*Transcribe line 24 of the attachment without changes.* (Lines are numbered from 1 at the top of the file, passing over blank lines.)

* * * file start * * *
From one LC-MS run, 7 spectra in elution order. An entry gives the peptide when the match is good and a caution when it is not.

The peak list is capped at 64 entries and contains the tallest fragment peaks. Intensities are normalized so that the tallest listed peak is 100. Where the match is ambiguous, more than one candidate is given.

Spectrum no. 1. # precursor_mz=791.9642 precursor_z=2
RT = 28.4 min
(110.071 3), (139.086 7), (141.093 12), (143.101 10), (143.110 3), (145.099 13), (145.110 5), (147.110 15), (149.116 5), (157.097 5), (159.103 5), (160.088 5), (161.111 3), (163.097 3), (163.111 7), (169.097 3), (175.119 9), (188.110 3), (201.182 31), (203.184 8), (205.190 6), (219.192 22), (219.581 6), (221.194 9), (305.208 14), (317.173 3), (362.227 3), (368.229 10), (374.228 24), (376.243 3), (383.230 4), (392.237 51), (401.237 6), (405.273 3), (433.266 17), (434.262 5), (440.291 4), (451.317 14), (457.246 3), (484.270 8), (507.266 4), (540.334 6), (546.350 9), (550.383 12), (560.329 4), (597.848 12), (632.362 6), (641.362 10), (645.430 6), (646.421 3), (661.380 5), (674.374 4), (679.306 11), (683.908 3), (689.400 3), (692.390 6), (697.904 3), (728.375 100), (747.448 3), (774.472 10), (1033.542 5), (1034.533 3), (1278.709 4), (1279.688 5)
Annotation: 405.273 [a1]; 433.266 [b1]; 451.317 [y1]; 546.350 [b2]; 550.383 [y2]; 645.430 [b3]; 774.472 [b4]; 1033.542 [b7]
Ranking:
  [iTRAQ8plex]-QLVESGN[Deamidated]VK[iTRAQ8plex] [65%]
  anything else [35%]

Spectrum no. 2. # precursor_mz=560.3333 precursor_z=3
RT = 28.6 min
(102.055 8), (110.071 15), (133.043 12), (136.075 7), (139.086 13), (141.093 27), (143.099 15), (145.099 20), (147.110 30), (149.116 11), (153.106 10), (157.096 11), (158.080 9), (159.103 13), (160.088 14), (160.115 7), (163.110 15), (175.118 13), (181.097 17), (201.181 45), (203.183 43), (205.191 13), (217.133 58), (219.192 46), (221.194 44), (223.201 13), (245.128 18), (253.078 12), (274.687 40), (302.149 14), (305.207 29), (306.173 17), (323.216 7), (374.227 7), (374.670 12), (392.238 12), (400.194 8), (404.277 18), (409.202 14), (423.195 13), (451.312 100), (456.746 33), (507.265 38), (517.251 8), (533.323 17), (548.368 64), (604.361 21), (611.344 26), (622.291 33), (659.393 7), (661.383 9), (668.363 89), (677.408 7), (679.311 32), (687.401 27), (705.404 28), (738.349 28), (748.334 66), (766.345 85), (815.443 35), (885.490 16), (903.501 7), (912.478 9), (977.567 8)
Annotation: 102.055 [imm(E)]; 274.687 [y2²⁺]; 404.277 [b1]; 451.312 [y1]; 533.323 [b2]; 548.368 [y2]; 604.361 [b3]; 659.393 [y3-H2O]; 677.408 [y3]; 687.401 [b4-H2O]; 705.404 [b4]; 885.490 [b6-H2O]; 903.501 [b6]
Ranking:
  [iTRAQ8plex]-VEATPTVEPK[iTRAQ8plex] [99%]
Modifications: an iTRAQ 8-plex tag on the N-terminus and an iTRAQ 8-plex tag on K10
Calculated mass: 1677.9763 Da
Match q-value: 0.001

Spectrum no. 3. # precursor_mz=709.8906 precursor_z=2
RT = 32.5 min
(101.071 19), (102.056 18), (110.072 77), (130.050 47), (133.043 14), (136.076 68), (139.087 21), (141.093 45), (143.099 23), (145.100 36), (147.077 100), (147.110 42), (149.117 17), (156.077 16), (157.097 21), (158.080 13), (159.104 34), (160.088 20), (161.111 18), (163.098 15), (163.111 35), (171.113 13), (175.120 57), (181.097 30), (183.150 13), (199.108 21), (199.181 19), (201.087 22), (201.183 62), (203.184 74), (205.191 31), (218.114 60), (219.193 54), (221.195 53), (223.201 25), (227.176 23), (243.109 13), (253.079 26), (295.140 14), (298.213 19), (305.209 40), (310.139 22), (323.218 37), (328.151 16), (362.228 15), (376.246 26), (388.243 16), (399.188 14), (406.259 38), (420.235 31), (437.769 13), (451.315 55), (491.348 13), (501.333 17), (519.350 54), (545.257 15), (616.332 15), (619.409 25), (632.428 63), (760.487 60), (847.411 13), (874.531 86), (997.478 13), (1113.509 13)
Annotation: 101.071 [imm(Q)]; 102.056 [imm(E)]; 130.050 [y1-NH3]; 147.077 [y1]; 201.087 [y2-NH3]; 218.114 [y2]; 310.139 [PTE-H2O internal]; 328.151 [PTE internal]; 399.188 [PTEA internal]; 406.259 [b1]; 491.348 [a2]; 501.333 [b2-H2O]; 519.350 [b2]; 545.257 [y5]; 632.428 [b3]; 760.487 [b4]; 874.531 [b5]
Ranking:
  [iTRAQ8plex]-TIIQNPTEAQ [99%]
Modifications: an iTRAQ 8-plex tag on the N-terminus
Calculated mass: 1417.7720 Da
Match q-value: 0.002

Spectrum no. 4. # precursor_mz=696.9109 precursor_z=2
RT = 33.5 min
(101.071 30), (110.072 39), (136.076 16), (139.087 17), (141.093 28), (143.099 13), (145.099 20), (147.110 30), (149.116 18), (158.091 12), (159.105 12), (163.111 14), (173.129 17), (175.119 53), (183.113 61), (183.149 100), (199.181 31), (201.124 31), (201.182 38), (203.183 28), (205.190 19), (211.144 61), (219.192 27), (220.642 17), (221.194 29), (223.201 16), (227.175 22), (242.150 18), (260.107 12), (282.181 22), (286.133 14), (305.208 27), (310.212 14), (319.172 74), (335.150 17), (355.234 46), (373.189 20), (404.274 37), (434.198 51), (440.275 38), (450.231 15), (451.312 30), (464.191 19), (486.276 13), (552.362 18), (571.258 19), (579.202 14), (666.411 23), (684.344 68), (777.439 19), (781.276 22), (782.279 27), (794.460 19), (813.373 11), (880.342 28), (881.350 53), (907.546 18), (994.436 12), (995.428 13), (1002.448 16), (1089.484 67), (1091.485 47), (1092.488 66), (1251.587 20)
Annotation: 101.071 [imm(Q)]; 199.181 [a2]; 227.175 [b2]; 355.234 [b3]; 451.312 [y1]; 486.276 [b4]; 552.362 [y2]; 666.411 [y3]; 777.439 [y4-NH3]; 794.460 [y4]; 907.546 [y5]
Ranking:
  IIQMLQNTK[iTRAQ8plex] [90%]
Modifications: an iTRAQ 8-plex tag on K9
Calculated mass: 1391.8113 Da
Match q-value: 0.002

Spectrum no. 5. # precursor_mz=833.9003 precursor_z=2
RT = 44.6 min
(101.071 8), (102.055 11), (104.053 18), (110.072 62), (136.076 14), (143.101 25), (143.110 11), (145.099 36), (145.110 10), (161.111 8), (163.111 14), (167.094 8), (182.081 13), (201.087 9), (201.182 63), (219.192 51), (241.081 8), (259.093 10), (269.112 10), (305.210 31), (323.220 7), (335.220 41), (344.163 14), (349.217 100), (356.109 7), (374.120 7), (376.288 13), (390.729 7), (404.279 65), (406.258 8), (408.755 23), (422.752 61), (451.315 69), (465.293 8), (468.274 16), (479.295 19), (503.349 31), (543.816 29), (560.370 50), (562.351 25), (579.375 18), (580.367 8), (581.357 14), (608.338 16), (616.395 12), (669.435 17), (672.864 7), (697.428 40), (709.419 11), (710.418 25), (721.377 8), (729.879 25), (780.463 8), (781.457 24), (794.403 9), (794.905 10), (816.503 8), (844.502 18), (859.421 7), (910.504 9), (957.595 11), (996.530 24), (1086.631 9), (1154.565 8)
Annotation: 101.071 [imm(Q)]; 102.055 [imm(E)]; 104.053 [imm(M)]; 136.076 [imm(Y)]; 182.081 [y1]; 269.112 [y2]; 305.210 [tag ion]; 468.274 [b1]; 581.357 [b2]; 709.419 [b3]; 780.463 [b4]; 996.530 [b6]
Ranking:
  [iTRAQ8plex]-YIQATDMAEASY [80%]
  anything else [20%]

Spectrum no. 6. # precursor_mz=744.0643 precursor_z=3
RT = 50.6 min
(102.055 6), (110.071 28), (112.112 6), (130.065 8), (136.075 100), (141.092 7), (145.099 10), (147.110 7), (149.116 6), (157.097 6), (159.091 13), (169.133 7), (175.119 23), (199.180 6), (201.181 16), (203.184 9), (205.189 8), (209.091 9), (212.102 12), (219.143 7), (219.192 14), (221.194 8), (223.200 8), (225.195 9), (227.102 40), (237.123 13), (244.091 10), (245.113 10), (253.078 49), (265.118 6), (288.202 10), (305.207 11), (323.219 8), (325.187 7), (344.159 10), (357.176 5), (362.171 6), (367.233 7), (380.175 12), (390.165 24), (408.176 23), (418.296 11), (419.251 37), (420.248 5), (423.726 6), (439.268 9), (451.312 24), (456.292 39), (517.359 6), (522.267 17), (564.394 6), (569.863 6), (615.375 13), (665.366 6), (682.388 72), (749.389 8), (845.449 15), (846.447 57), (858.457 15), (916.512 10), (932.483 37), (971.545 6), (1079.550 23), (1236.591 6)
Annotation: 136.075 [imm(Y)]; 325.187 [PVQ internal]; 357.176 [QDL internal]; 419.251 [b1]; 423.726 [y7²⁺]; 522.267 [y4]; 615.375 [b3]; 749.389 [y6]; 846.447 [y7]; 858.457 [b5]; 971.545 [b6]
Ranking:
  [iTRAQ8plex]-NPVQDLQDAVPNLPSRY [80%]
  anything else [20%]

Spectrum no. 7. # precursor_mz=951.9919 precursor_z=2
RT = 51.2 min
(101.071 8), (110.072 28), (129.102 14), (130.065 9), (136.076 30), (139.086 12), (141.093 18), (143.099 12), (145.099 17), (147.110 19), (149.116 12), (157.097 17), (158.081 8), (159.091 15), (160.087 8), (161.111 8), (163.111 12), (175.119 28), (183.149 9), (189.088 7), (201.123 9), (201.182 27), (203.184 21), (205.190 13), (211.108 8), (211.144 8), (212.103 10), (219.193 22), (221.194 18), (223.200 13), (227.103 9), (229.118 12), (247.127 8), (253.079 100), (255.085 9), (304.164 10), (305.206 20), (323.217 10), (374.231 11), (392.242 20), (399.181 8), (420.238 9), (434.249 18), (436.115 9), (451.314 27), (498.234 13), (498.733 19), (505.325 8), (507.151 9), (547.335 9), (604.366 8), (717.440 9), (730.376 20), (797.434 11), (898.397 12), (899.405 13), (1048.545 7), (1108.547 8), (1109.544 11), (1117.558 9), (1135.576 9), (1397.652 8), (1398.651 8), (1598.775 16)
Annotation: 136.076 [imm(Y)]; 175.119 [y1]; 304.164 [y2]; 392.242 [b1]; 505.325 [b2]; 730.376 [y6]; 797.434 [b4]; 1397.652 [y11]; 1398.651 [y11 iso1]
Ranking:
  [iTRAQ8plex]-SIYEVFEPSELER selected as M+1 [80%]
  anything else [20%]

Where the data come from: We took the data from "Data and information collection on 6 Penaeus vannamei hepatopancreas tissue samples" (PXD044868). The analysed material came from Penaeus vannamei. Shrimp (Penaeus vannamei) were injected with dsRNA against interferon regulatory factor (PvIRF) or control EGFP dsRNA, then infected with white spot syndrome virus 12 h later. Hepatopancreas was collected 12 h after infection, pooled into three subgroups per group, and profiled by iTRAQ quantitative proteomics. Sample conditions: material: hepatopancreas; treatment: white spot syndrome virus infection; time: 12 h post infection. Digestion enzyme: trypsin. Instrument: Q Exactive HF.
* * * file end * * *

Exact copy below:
  [iTRAQ8plex]-TIIQNPTEAQ [99%]